After Criticism, Department Eases Deadline for IEP Changes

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The Department of Education will not require teachers and administrators to rewrite all disabled students' education plans by July 1, officials announced last week.

In an April 28 letter to the chief state school officers and special education directors, the Education Department's special education chief said the agency would not demand that all individualized education programs be revised by that date to comply with new requirements in the Individuals with Disabilities Education Act.

Instead, only those IEPs written on or after July 1 must reflect last year's amendments to the IDEA, Judith E. Heumann, the assistant secretary for special education and rehabilitative services, wrote. Schools will be allowed to make required revisions to existing plans when a student's IEP comes up for an annual review during the 1998-99 school year, unless a parent requests a review sooner.

Grassroots Opposition

The July 1 proposal--which was included in proposed regulations for the IDEA--generated a huge grassroots protest from school groups and administrators, who said there was no way they could revise the IEPs for all of their students in such a short time. ("Discipline Resurfaces as IDEA Concern at Hearing," April 29, 1998.)

The National Education Association joined with the Reston, Va.-based Council for Exceptional Children to write letters to Secretary of Education Richard W. Riley and key congressional Republicans protesting the deadline. If the July 1 change-over were mandated, teachers and administrators would have had to spend thousands of overtime hours to hastily rewrite IEPs for their students with disabilities, the groups said.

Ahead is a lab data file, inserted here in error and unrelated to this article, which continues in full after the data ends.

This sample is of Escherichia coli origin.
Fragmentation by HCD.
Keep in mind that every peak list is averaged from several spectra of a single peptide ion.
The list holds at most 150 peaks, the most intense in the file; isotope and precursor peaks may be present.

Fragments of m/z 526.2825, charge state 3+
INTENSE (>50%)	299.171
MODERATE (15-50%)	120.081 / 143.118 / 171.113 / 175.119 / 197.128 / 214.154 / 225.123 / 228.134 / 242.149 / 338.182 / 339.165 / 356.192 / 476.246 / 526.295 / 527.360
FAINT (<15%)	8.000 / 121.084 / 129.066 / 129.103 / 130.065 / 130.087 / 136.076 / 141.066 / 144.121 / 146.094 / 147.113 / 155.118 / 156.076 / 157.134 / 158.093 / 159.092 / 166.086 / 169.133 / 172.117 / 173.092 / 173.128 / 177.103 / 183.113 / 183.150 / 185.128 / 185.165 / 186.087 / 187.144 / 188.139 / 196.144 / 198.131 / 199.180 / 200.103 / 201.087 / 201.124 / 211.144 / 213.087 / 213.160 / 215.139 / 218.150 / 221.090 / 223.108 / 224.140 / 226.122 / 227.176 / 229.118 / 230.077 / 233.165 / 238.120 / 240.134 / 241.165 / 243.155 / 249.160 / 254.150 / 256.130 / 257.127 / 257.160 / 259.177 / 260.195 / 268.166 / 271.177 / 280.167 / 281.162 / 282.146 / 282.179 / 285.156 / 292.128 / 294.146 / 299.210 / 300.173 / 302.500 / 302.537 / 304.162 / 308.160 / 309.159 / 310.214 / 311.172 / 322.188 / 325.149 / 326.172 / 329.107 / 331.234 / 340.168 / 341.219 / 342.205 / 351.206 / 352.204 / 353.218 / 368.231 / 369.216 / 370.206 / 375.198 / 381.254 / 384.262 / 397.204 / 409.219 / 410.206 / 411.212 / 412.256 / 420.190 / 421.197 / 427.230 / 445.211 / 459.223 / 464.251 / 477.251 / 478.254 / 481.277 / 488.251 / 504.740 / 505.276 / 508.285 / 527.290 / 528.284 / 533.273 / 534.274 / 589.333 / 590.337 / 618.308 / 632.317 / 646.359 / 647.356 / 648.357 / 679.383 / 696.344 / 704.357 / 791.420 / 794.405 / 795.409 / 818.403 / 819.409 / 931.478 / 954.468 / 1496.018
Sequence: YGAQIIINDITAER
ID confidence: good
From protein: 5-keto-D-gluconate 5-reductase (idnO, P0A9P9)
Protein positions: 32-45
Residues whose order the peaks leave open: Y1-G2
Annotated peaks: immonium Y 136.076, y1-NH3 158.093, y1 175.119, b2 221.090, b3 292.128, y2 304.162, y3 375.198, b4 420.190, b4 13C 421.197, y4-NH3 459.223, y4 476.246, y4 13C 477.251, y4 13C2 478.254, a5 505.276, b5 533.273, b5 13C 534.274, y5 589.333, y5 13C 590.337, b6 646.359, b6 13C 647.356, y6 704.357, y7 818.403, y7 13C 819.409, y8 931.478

The 2,500-member Fairfax County (Va.) Federation of Teachers, an affiliate of the American Federation of Teachers, also organized a telephone campaign last month. Most of the 13,000 teachers in the 143,000-student district in suburban Washington called Congress and the Education Department, said the group's president, Rick Nelson.

The department plans to release its final rules on the new IDEA late this month, spokesman Jim Bradshaw said last week.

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Related Stories
Web Resources
  • Read about the impact that the Individuals with Disabilities Education Act has made over the past twenty years from the U.S. Department of Education's Web site.
  • "Disciplinary Exclusion of Special Education Students." This digest from the ERIC Clearinghouse on Handicapped and Gifted Children, defines some of the legal and educational difficulties that can surface when a handicapped student is involved in a disciplinary action.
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